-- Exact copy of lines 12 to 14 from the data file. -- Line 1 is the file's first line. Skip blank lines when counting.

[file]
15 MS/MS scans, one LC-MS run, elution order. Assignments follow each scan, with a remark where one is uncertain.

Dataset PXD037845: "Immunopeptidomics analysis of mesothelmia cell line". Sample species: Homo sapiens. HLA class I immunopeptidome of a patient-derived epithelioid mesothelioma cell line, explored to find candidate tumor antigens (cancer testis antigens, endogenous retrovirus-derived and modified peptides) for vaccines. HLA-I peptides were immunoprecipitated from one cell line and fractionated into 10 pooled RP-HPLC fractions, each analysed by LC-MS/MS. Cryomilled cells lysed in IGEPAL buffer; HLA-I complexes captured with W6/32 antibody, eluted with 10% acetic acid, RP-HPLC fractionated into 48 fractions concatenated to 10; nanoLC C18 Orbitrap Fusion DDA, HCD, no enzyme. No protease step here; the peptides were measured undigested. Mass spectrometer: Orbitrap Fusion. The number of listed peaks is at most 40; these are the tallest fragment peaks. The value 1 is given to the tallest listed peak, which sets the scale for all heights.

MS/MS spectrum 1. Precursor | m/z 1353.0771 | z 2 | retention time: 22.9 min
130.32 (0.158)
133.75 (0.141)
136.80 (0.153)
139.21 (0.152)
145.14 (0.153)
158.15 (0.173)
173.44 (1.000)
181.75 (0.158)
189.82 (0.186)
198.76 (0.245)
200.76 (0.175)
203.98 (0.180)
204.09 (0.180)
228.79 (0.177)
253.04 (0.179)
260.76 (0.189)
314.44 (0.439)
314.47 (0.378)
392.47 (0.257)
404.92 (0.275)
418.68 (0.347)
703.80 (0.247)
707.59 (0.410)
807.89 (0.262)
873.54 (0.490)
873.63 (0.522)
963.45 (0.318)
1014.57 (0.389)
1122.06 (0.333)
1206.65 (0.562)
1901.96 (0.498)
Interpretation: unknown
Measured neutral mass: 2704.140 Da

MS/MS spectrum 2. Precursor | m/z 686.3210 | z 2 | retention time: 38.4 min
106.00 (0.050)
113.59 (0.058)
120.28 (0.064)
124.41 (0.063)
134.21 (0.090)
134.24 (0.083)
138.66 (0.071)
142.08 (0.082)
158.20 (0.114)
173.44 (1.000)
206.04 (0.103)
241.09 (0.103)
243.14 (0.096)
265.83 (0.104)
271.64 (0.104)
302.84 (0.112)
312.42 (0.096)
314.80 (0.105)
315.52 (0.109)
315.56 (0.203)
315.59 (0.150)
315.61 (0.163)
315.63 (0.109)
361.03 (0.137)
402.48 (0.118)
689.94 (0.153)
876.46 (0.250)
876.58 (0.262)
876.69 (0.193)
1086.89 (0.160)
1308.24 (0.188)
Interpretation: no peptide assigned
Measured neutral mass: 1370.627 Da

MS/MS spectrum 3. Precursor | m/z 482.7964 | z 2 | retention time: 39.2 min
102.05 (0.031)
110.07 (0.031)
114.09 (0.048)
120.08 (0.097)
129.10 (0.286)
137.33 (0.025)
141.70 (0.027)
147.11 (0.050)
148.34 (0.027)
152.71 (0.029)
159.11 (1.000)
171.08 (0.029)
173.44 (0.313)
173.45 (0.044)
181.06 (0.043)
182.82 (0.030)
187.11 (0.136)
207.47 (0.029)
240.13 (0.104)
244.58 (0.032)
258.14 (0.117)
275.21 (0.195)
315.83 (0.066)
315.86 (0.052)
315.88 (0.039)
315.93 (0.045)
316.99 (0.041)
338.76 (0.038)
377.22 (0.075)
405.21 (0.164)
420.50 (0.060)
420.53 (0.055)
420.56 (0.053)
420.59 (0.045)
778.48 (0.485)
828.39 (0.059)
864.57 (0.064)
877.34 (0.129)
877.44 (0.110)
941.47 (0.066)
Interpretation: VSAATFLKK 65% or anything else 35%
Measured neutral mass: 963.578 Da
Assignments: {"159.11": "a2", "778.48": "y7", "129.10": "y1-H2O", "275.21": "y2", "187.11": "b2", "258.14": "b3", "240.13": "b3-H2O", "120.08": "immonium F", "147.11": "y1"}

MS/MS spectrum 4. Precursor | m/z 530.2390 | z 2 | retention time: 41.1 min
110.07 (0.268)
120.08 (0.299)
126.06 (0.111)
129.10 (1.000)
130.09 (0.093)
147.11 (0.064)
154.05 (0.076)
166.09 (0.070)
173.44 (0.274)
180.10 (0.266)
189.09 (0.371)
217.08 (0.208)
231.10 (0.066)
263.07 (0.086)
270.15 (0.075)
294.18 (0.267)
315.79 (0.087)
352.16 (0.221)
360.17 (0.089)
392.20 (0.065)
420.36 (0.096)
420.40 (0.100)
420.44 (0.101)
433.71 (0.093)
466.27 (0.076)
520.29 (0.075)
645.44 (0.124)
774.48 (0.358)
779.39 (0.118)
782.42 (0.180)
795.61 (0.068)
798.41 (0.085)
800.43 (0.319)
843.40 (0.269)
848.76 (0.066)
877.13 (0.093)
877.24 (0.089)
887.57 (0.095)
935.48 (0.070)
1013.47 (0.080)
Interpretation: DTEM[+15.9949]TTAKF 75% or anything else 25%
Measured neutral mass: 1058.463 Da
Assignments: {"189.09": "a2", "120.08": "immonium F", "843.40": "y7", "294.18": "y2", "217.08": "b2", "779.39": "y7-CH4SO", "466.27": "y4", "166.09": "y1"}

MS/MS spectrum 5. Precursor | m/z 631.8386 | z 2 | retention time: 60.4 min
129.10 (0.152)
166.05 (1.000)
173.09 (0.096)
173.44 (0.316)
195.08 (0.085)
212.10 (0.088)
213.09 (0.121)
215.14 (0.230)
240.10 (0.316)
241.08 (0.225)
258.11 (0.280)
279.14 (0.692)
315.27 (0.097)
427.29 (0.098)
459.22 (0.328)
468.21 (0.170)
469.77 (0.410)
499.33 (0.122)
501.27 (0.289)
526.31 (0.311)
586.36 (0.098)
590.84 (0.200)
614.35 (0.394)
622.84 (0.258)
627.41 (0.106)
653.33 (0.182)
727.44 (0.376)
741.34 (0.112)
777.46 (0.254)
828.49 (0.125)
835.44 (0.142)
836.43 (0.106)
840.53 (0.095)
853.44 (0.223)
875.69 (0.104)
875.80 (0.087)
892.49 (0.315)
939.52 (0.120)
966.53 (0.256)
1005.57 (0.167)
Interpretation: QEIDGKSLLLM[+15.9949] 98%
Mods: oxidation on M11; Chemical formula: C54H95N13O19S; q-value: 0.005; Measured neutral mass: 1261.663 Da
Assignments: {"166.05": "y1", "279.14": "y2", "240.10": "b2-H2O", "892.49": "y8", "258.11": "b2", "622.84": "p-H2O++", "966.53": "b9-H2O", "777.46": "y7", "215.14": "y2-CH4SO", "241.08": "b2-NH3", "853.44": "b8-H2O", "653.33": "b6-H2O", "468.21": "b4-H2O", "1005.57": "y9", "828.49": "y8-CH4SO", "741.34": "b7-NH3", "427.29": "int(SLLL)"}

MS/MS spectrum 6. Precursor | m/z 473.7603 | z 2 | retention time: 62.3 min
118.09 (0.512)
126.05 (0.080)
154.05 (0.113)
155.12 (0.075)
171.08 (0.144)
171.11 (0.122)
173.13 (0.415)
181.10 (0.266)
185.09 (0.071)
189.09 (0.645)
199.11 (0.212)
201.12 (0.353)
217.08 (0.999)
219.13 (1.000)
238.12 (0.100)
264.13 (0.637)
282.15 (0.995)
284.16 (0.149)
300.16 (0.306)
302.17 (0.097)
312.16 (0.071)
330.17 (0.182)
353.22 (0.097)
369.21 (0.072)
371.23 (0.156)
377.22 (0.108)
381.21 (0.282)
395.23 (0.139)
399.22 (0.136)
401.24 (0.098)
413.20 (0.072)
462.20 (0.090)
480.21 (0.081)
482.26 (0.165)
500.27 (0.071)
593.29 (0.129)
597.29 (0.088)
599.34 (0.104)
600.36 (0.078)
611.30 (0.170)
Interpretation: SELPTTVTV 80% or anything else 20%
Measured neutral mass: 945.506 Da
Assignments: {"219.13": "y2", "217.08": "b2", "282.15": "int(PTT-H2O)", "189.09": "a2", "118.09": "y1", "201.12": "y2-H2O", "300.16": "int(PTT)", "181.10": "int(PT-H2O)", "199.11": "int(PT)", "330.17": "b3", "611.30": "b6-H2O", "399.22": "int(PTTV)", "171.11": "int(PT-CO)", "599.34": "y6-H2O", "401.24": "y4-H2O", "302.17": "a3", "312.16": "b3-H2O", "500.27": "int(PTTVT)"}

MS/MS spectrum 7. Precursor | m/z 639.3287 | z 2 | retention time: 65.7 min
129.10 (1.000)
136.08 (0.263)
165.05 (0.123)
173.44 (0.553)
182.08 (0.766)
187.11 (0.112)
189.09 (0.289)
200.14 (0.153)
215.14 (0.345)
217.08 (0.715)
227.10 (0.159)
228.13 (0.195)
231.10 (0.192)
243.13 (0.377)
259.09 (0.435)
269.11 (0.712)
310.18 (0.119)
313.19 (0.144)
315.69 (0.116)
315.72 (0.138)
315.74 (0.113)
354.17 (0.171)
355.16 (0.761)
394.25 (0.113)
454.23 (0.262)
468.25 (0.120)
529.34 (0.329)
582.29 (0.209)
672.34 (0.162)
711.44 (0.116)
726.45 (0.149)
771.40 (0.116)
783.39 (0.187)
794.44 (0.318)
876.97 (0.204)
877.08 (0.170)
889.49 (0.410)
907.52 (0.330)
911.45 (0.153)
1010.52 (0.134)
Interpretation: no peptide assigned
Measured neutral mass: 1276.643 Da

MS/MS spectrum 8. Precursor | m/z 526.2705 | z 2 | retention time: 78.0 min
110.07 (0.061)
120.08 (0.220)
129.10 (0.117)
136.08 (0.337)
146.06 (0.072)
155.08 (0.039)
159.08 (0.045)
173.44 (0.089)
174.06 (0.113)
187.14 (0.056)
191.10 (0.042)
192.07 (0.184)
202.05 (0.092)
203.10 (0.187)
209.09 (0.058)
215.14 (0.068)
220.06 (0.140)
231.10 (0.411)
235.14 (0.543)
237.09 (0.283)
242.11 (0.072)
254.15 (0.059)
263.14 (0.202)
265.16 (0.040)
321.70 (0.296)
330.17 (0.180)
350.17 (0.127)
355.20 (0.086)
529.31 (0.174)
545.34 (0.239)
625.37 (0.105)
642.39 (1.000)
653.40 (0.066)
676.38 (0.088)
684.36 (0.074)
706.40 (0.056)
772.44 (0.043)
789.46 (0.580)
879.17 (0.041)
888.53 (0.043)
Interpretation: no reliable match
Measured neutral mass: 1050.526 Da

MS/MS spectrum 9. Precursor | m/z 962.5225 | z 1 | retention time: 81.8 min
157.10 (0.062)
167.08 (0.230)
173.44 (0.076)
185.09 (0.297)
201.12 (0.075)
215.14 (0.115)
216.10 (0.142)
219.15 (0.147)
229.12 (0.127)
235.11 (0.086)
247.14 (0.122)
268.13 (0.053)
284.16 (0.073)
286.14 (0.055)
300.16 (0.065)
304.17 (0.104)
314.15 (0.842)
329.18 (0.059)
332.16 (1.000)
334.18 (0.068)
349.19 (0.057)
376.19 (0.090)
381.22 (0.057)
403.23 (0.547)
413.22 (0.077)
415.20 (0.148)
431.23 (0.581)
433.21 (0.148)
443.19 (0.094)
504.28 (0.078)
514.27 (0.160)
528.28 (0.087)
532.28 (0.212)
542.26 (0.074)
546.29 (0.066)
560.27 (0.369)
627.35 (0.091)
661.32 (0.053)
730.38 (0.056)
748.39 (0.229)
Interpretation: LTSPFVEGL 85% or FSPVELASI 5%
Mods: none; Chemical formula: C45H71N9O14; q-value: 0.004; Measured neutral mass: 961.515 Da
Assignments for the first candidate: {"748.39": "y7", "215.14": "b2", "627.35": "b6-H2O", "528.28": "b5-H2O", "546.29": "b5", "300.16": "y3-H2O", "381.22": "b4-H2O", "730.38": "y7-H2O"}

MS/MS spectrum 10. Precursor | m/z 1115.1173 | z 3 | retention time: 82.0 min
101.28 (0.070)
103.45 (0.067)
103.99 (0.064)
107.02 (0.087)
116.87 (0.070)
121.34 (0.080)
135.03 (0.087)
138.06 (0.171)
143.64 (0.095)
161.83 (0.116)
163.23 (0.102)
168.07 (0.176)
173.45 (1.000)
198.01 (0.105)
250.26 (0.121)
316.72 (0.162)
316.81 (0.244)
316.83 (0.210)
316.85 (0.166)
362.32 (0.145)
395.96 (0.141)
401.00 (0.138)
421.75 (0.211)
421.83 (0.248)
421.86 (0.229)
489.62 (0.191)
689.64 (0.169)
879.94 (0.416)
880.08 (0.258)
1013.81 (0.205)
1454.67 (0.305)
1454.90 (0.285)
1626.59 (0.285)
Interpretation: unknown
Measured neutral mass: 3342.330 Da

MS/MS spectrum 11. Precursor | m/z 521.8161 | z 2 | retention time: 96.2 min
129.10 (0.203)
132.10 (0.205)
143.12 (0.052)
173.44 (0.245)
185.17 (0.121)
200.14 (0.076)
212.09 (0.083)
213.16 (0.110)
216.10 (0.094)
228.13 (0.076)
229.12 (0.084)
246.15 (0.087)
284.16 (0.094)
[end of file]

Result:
189.82 (0.186)
198.76 (0.245)
200.76 (0.175)